August 22, 2018 4 min read

Greetings Compleat Anglers!  Here is your fishing report for August 22nd.

(Our featured photo is a freestyle salmon fly I tied on a 5/0 blind-point hook. Learning how to tie fully-dressed salmon flies is a lifelong pursuit and I am still very much a student. So I apologize for indulging myself but moving forward I'll be featuring flies tied by many of our fine local tiers so I thought I'd get the ball rolling.)

Rain, rain, rain. That's pretty much been the story over the past couple of weeks. All of the Catskill rivers (except the upper Beaverkill and Willowemoc) are unwadeable.  Both Cannonsville Dam on the Delaware West Branch and Pepacton Dam on the Delaware East Branch are spilling. Because the surface reservoir water is warm both Delaware branches are warm in the upper sections. However, as days slip by without additional rain, the spill is lessening and the releases from both reservoirs are cold so gradually the water temperatures are getting back to normal. Even with the extremely high and off-color water Sal Renzuella from Riverkeeper Guide Service was out with a couple of Compleat Anglers along with the streamer guys who were floating on the Delaware West Branch and took some great fish (check out the beautiful Brown that our man Nate stung in the West Branch last week - one of several that crushed his streamers):

As well, even with the high, dirty water, towards evening there were dry flies in the softer water and our own Bob Reichert took this beautiful dry-fly Raibbow:


Catskill river are gradually coming down as reservoir spills diminish and the rain stays away. Although too high for wading, the Delaware West Branch, East Branch and Main Stem are becoming nicely fishable if you're floating - with good clarity - and still high enough for some great streamer fishing as well as rising fish.

On the Beaverkill, Willowemoc, Delaware East Branch, Delaware West Branch and Delaware Main Stem, look for small Olives, Cahills, and scattered Sulphurs, as well as an occasional Iso, Caddis and summer Paraleps. With the off-color water, black streamers have been the ticket, but as the water clears white and olive should as work well. If you're fishing nymphs or wets, dropping one 16-24 inches below a big, bushy dry (such as a Caddis) is a good bet, and fishing a sink-tip line will certainly help get your fly down to where the fish are. Big Stoneflies, Caddis, soft hackles, trout speys, San Juan Worms, Mops, and Egg patterns should work as well.

Our man Scott Bennett was getting it done on the Upper Beaverkill over the weekend. Scott reports that the water was at May levels, high and clear. Scott said that while there wasn't a lot of bugs, they took bushels (figuratively) of wild Brookies on dry flies, and Scott also took some beautiful Browns on streamers. As usual, Scott eschewed any picture taking, so no hero shots for this report.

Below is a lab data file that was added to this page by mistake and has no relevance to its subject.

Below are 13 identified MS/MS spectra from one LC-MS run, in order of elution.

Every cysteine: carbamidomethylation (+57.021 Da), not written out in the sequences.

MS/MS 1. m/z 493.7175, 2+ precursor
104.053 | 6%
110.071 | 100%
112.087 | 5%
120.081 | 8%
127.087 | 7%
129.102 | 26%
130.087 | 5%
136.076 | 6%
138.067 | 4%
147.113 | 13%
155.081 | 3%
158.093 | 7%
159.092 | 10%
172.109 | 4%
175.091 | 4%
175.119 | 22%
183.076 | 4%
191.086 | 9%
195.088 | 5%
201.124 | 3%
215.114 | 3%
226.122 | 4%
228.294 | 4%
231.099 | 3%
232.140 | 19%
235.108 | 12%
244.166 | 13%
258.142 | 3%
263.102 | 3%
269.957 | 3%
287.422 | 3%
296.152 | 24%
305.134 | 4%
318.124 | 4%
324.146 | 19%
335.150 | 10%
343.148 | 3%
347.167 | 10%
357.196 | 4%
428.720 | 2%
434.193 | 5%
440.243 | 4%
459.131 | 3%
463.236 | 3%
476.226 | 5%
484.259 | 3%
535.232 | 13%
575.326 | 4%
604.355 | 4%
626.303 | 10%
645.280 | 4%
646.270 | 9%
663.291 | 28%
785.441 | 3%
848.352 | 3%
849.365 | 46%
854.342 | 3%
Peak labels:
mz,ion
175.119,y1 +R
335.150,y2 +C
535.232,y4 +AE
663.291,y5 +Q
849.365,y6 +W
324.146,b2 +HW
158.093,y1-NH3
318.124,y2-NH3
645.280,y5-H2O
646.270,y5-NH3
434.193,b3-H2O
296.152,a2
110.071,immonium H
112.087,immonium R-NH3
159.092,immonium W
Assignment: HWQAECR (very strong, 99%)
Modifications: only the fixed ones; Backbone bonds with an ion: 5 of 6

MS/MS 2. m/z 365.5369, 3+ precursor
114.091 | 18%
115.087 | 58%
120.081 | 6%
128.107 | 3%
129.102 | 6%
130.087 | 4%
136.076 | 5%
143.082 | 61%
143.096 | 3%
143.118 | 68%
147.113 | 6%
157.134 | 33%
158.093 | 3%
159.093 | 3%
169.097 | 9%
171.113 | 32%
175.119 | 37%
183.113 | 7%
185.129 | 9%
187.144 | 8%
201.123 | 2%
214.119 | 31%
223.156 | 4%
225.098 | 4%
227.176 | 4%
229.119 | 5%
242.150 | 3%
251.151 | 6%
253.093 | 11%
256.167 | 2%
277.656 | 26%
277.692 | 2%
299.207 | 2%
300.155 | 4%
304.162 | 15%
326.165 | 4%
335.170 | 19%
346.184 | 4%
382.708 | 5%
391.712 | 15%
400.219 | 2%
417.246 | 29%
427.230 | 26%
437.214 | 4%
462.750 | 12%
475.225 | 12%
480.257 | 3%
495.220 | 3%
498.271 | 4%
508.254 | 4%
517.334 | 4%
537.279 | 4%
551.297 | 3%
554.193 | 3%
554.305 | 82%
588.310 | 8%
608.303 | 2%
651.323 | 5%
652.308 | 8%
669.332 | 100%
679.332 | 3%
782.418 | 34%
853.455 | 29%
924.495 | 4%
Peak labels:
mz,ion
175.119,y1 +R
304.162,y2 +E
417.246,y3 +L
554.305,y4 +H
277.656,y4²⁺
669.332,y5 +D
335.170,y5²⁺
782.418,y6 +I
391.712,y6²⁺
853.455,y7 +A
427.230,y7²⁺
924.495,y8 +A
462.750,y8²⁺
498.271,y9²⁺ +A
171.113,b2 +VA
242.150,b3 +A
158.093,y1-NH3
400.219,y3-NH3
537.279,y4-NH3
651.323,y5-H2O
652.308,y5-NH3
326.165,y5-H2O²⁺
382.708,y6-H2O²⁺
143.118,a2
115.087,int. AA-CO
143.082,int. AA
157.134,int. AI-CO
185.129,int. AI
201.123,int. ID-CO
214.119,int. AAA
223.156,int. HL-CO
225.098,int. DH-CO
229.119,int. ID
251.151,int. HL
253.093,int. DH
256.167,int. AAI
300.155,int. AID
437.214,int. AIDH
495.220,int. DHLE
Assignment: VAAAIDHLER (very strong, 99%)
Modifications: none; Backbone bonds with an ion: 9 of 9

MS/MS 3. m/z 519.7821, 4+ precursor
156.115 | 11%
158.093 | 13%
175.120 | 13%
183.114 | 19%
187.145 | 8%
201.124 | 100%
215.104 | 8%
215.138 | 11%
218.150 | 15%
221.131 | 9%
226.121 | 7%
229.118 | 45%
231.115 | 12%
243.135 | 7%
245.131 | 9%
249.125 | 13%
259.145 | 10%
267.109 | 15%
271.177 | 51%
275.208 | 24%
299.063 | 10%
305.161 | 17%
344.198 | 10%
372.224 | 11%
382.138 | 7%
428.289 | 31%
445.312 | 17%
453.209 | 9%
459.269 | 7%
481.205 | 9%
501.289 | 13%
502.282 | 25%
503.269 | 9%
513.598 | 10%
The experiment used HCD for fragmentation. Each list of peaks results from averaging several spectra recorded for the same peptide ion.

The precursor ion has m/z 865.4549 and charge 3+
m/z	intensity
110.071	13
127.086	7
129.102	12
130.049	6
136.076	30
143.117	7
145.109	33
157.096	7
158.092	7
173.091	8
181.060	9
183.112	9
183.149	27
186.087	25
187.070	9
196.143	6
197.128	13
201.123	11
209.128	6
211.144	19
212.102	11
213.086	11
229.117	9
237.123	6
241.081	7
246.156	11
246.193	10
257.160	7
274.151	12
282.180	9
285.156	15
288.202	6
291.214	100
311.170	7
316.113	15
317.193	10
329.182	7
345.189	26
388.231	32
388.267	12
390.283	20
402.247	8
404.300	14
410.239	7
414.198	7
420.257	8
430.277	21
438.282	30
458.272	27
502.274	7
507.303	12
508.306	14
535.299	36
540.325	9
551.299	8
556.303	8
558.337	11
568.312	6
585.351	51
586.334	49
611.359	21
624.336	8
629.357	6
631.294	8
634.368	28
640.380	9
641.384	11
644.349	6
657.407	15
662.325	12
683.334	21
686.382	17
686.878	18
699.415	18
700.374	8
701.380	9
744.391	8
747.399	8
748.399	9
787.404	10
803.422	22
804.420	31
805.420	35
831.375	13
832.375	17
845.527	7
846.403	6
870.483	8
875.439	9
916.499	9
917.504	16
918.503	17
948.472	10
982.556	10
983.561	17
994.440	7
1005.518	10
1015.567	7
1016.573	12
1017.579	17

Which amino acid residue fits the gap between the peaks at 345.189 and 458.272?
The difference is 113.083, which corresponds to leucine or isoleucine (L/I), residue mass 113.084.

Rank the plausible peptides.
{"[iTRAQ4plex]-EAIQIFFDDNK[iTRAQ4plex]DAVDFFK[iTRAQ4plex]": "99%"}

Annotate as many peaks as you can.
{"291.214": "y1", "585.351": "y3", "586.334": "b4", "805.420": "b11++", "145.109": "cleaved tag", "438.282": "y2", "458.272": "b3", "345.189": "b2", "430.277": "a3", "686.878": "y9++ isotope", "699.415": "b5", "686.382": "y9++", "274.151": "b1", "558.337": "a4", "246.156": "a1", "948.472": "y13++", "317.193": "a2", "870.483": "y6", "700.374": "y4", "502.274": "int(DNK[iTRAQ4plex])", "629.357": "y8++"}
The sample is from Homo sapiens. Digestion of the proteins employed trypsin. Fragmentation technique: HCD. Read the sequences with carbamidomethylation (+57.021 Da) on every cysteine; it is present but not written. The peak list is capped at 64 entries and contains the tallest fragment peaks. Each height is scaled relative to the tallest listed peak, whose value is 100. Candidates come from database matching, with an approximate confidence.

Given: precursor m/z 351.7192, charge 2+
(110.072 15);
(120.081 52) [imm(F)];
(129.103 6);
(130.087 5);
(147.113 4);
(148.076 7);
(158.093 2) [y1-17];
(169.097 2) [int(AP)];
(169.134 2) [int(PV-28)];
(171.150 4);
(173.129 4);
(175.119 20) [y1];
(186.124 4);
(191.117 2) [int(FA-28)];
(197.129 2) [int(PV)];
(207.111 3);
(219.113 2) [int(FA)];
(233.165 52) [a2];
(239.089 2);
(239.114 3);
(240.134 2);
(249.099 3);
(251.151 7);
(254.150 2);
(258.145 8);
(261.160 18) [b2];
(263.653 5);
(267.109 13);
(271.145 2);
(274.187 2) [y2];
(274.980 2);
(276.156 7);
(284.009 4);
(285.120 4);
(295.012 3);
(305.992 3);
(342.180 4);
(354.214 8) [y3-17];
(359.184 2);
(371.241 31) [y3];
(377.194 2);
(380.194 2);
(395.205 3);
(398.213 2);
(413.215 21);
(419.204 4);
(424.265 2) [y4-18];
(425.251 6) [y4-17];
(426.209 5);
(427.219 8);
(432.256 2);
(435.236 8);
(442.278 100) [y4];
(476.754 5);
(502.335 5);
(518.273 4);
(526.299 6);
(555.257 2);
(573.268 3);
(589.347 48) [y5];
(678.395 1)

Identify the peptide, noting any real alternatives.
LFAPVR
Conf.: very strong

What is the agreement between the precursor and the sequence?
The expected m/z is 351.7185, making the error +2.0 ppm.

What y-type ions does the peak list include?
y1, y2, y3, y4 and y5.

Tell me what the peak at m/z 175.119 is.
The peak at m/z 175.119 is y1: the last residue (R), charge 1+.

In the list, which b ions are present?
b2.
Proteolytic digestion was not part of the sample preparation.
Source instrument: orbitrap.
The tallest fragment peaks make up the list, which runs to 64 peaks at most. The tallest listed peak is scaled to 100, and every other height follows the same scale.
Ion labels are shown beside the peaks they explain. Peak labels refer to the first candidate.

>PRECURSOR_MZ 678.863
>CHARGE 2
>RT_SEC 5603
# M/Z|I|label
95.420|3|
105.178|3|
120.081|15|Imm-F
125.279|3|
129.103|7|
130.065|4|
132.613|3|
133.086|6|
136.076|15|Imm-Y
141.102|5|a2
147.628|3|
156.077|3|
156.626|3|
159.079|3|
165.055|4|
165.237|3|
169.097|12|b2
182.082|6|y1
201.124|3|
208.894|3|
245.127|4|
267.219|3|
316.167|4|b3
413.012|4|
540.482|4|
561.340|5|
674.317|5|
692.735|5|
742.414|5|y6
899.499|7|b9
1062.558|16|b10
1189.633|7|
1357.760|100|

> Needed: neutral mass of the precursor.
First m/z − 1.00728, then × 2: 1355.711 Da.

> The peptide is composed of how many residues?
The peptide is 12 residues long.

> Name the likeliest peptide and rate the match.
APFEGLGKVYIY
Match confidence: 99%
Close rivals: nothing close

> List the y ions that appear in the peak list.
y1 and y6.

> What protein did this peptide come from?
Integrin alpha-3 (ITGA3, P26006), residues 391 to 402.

Here's Catskill Flow information for today:

Delaware West Branch at Stilesville:  2440cfs at 71 degrees;

Delaware West Branch at Hale Eddy:  3260cfs at 58 degrees;

Delaware East Branch at Harvard:  2220cfs at 63 degrees;

Delaware East Branch at Fishs Eddy:  4100cfs at 64 degrees;

Delaware Main Stem at Lordville:  7530cfs at 63 degrees;

Beaverkill at Cooks Falls:  1350cfs at 63 degrees;

Willowemoc at Livingston Manor:  Unavailable, but high and clear and in the 60's;

In Connecticut, the West Branch of the Farmington was less affected by the rains. Although there was a good bump in water levels over this past weekend (mostly from the flow from the Still River) the area just below the dam in Riverton stayed clear and nicely wadeable. However, like in the Delaware, those few anglers who ventured into the river below where the Still River flows in experienced some great streamer fishing, as well as taking some hogs (Browns) on Mops, San Juan Worms, Stoneflies, Green Weenies, and Egg patterns. For the most part, the river stayed stained (tea-colored).  At this time is is clear and nicely wadeable. Dry fly possibilities are Sulphurs, Cahills, small Olives and Isos, as well as midges, ants and beetles. And keep your eye out in the mornings for Tricos - it's getting to be that time.

The Housatonic River is currently running 2300cfs at Falls Village at around 70 degrees. There is still some good Smallmouth Bass fishing and there are trout to be had but they are pretty stressed at these water temperatures. But September, with it's cooler nights should bring the water temps down to a great level and trout fishing will steadily improve.

Here are the Connecticut flows:

Farmington West Branch at Riverton:  272cfs in the 50s;

Still River at Robertsville:  120cfs;

Farmington TMA:   392cfs in the mid-60s;

Housatonic at Falls Village:  2300cfs in the low 70s;

In Long Island Sound, things have been pretty quiet. For the most part, the Bluefish seem to missing in Action. There have been a few scattered Bass along the beaches - mostly schoolies - and it's even been slow with the bait chunkers in the deeper waters. Everyone is impatiently awaiting the fall weather and the (hopefully) arrival of Albies, along with schools of Bass and Bluefish. There's a huge amount of bait - Silversides, Bay Anchovies and Bunker - the schools are everywhere - but alas, there's not a whole lot of fish on them.

That's it for this week, folks. As usual, don't forget to stop by the shop for all your angling needs - rods, reels, fly-lines, waders, boots, clothing, luggage, fly-tying equipment and tools, leaders, tippets, accessories, trout, salmon and saltwater flies and so much more. And check out our huge selection of caps! We have all the major (and minor) brands such as Scott, Sage, Winston, Reddington, Loomis, St. Croix, Echo, TFO, Abel, Hardy, Nautilus, Hatch, Ross, Tibor, Lamson, Rio, Airflow, Sci-Anglers, Patagonia, Regal, Simms, Yeti, Fishpond, and so much more!

See you on the water!